Young Mediators' Group



A family lawyer’s view of mediation

Mediation is finally on the legislative programme in Scotland (see the previous newsletter). This

provides as good an excuse as any to review the benefits and challenges of family law mediation.

Family law disputes can be split into two broad categories. You have disputes between parents

about children and their care. And then you have disputes between spouses, civil partners and

cohabitants about the financial issues arising from end of these relationships.

Either way, you are dealing with relationship breakdown and all that that entails (lack of respect,

failure to communicate, breach of trust, power imbalance, opposing world-views etc.).

This is the challenge for family mediation. Some of these issues will never be resolved. And some

people will never want to mediate – it involves being in the same room (or in the case of shuttle

mediation, in very close proximity) as the person that you no longer trust. It involves confronting

the fact that your relationship has gone wrong. And it usually requires compromise. For some

people, they would rather have their day in court.

For those who are willing to mediate, what does it offer? It offers a safe space to try and reach a

creative resolution, responsibility for which lies at the door of those who made it. It is probably

cheaper than court too.

Mediation isn’t easy though and for family law cases the outcomes can be stark with little room for

manoeuvre. The children live with you or they don’t. And there is a statutory regime in place to

determine financial claims. There is perhaps less scope to reach a compromise than in, say,

commercial disputes.

Consider the issue of relocation: one parent wishes to move abroad with their child. The other

parent wishes the child to remain at home. In court, the outcome is binary: relocation permitted or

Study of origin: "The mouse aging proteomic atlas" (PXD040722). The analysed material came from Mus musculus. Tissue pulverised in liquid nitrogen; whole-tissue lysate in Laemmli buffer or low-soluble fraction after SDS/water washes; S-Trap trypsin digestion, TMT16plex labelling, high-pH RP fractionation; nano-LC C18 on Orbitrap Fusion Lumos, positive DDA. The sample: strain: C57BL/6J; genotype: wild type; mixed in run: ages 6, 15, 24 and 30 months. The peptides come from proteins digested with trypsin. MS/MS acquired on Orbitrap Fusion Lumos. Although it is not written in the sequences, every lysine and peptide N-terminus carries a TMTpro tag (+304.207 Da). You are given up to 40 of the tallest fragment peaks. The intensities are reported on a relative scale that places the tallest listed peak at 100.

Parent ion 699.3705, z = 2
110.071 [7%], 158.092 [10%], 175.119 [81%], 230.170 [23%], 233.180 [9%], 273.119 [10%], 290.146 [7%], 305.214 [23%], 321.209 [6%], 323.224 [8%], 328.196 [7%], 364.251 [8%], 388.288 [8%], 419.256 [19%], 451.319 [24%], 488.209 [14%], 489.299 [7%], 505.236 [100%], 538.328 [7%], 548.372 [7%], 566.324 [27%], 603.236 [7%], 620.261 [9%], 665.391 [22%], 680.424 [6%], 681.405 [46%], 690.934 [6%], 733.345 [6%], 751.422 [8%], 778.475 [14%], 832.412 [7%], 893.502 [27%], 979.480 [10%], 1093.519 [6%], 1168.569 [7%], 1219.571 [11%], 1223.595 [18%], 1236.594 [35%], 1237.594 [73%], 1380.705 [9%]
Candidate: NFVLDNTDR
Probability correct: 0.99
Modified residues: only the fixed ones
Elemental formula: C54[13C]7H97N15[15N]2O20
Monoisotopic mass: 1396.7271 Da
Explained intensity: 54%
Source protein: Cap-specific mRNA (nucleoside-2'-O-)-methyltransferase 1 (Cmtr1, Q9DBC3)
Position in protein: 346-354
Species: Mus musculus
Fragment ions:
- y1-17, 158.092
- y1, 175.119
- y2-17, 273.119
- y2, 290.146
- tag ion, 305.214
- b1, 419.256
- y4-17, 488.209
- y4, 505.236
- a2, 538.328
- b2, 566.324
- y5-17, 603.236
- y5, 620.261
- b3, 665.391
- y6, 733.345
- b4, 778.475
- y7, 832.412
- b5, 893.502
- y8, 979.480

refused determined by what the court considers is in the child’s best interests. There would be a

clear winner.

In mediation, it would probably still end up with one parent “winning”, however, the parents should

have been able to tailor-make a decision which suits the needs of their family.

What’s more, the fact that this type of mediation cannot be referred to in courts allows the parents

to be really creative – they could try and put in place practical arrangements that the court would

never deal with. For example, the parents could put in place a schedule for the parent remaining at

home to spend extensive time with the child by arranging to meet halfway in a third country. They

could decide that relocation will only take place if holiday time with wider family is safeguarded.

The parents could also draft a script for how they communicate their decision to the child. Unlike

court, the possibilities are endless.

There can still be downsides to mediation. In mediation, the focus is not on what is best for the

child, but rather what the parents think is best (which may or may not be the same thing). There is

also no obligation in mediation for the child to be given the opportunity to express their view –

something which must happen in court.

Anecdotally, though, the parents who mediate tend to need less ongoing support as their children

get older than those who have had a decision foisted upon them by court. Perhaps the time is right

for mediation to take its place in the statute book.

John West, SKO Family Law Specialists

Callum MurrayComment